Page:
Supplemental Coverage for 2020
New year, new you, new coverage! Open enrollment has come to a close, which means you likely just finished choosing your coverage for 2020. Before you head out to visit your doctor, take a minute to really understand your plan. What is your copay, monthly premium, deductible, max out of pocket expense? Are your current doctors, hospitals, pharmacies covered? A simple visit may cost more than you’re expecting. Or worse – what if you missed open enrollment all together and you have zero coverage for 2020?
There are many types of Supplemental Health Insurance Plans to help with the added expenses of keeping you and your family healthy and safe from catastrophic financial hardships. They can be as simple as Metal Gap Insurance, to help fill the gaps left by metal level health plans (Bronze, Silver, and Gold) and help cover deductibles, coinsurance, and copays. Dental, Vision, and Hearing coverage is not required by the Affordable Care Act, or ACA, and the monthly premium for such plans could greatly impact your budget – for the better – if you or a member of your family may need braces, prescription eyewear, laser eye surgery, hearing aids, etc., in the coming year.
Fixed Indemnity Insurance and Accidental Insurance can help cover out of pocket expenses that quickly get out of control after an accident or injury. This supplemental insurance pays a tax free lump sum directly to you in the event of an accident or injury; it can cover the deductible you likely have with your current health plan, PLUS pay your bills while you are in the hospital and off of work to recover. Traditional health insurance will cover your medical bills, but it will not cover a new wheelchair ramp or accessible bathroom remodel, if such a catastrophe were to occur. To give you an example (plans will vary depending on your circumstances): let’s say your yearly deductible is $8,000. You choose a plan for an added $25/month that will pay out a tax free lump sum of $50,000. You can pay off your medical bills and have a remaining $42,000 to pay monthly living expenses while recovering as well as any needed therapies to get you back to work, and any accessibility projects or aides that may be needed. Disability Insurance can help cover living expenses if you’re unable to return to work after an accident.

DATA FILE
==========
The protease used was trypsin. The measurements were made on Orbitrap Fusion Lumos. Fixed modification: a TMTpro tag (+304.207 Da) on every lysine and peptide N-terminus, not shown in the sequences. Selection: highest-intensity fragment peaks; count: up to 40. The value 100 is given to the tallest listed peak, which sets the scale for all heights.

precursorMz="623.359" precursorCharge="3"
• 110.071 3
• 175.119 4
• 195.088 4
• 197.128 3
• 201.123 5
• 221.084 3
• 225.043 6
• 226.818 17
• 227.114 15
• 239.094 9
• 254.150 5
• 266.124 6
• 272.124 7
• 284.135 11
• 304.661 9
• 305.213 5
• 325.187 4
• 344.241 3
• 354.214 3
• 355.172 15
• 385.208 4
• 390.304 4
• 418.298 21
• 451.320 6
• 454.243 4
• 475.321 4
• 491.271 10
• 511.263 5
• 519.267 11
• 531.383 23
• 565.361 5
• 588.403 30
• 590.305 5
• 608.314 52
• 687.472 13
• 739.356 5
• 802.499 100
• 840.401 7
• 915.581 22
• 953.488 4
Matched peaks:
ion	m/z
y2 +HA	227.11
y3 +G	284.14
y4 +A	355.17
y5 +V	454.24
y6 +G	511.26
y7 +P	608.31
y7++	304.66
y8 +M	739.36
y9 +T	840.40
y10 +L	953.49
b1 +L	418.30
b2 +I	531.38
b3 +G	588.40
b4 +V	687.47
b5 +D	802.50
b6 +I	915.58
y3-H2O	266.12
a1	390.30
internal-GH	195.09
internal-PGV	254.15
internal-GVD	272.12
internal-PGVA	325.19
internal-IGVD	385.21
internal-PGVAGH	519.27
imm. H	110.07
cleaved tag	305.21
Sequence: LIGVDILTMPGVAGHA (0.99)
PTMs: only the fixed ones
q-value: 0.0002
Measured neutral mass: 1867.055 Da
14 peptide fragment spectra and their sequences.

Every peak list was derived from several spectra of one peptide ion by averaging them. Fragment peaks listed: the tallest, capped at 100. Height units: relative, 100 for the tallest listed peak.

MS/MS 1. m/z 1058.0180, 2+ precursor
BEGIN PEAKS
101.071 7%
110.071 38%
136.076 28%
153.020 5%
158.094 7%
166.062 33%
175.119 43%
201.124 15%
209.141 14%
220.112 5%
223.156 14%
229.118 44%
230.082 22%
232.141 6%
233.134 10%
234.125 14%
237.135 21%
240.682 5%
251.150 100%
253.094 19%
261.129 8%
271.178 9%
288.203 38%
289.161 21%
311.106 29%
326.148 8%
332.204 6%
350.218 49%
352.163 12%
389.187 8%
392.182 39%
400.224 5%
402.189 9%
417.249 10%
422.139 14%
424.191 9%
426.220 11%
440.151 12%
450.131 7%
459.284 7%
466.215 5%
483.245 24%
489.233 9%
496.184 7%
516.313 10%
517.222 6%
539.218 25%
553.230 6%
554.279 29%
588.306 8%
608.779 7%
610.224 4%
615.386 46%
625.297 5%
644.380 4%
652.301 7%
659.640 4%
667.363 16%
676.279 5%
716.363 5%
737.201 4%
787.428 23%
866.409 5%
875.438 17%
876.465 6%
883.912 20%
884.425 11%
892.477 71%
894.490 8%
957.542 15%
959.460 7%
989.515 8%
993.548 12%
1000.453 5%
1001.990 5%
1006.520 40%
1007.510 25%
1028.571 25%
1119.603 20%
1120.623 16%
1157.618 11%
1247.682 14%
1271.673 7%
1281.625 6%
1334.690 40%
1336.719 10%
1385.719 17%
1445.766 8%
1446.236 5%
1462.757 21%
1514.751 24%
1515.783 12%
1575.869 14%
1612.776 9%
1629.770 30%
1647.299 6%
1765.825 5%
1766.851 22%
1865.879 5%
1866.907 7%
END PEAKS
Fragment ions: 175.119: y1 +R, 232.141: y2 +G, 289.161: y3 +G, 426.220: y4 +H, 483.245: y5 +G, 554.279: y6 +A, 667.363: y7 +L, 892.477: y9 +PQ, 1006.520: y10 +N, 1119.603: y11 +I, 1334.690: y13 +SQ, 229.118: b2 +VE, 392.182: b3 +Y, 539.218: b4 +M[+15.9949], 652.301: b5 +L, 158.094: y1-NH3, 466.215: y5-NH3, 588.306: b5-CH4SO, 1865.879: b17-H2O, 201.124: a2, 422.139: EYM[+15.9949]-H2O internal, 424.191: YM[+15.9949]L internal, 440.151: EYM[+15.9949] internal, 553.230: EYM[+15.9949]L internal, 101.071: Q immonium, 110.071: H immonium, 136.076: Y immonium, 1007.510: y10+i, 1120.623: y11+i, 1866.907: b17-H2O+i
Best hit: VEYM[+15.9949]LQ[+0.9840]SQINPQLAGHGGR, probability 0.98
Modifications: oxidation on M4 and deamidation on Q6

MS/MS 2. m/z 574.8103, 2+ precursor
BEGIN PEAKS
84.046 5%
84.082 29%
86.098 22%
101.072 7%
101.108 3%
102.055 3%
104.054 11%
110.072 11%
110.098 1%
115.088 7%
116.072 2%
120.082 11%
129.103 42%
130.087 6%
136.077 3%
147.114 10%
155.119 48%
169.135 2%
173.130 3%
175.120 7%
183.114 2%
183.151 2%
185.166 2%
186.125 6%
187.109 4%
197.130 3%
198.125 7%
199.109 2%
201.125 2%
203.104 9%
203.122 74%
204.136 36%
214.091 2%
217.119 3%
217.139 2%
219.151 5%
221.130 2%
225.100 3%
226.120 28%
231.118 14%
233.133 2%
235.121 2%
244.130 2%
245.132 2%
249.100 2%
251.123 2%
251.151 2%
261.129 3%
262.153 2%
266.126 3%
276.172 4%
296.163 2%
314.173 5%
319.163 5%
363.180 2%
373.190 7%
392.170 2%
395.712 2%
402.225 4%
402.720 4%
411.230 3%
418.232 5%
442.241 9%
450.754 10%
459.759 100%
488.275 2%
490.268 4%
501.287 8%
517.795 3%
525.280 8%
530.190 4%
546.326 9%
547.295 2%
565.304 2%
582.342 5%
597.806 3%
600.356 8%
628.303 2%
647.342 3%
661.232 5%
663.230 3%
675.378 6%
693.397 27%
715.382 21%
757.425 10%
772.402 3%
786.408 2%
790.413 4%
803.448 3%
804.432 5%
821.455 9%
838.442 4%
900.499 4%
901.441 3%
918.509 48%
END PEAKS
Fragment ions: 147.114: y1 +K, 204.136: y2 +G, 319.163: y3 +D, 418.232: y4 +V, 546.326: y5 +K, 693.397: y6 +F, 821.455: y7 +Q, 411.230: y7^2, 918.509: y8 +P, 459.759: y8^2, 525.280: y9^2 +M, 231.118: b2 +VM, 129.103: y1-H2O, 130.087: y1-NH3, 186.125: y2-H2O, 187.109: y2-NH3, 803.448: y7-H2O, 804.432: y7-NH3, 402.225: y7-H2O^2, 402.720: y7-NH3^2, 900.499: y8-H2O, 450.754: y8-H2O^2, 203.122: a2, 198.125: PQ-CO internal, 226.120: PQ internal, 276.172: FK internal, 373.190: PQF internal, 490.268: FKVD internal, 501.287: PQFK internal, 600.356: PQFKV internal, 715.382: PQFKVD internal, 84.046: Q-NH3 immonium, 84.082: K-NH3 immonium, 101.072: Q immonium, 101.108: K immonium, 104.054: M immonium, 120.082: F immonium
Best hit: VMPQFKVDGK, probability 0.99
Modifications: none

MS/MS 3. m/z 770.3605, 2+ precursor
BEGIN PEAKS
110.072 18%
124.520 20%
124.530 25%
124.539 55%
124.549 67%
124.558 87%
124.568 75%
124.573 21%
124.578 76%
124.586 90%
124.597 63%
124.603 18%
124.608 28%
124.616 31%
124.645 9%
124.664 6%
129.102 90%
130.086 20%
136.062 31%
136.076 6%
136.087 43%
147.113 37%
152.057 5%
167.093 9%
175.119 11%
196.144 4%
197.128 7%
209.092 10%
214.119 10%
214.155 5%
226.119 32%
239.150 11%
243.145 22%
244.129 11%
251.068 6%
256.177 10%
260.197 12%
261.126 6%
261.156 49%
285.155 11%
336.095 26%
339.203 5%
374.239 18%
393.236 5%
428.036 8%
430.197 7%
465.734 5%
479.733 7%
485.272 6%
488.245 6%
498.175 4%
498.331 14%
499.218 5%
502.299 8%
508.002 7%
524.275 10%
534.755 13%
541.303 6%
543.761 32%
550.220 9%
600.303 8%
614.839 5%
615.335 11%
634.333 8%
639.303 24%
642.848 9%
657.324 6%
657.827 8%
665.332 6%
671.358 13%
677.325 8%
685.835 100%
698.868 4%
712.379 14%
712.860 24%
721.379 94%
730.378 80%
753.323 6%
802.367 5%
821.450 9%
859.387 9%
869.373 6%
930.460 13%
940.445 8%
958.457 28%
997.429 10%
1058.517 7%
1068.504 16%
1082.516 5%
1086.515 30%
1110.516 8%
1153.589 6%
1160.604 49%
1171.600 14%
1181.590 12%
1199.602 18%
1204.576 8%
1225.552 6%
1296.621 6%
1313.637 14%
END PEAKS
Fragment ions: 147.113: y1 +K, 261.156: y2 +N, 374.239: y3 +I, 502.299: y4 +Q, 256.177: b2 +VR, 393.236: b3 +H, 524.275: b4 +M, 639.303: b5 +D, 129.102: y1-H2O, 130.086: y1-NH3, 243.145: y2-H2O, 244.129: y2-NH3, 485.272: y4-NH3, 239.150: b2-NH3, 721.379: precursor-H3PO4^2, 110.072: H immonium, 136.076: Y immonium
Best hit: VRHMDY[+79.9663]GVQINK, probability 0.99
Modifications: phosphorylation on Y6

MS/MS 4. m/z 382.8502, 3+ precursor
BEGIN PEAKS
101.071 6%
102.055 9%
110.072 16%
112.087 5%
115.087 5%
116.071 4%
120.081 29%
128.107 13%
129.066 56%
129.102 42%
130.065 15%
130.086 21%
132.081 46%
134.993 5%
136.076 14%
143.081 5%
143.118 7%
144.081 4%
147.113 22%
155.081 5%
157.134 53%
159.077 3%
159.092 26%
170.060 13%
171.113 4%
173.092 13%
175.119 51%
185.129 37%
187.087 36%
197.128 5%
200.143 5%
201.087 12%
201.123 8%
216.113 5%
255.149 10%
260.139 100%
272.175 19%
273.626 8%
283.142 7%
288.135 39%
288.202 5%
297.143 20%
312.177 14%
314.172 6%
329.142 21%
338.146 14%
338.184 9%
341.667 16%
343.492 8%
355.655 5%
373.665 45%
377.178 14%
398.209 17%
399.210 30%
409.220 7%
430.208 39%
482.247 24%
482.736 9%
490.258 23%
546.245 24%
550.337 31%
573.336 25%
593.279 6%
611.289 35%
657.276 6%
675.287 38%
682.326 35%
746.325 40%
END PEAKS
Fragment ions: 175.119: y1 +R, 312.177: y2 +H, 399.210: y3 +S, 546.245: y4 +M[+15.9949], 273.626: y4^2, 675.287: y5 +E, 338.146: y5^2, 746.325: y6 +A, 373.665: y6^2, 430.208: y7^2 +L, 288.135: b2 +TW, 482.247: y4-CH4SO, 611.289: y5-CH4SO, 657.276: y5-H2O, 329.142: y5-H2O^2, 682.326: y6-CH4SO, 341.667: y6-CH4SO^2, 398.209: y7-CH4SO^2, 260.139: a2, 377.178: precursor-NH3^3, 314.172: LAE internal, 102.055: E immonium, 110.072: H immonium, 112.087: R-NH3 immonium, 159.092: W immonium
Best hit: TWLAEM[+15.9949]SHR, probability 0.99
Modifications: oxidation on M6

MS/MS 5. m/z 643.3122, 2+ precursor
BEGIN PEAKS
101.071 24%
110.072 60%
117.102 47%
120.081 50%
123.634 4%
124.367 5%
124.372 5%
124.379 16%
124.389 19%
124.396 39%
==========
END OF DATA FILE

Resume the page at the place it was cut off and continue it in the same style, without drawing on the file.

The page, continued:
Short Term Health Insurance can be purchased any time of the year; so if open enrollment slipped by, you still have a chance for coverage! Coverage, however, is not guaranteed and may be denied due to preexisting conditions. These plans can last up to 12 months and are typically designed to cover emergency expenses and unanticipated medical claims. They work best for those who do not require consistent medical care.
Medigap and Medicare Advantage strategies are critical for those who have Medicare Insurance. These plans can help seniors save on the out of pocket costs such as copays and prescription drugs, which Medicare does not cover.
Get the most out of your health insurance plan by reviewing your policy now. Be confident in your health and wellness.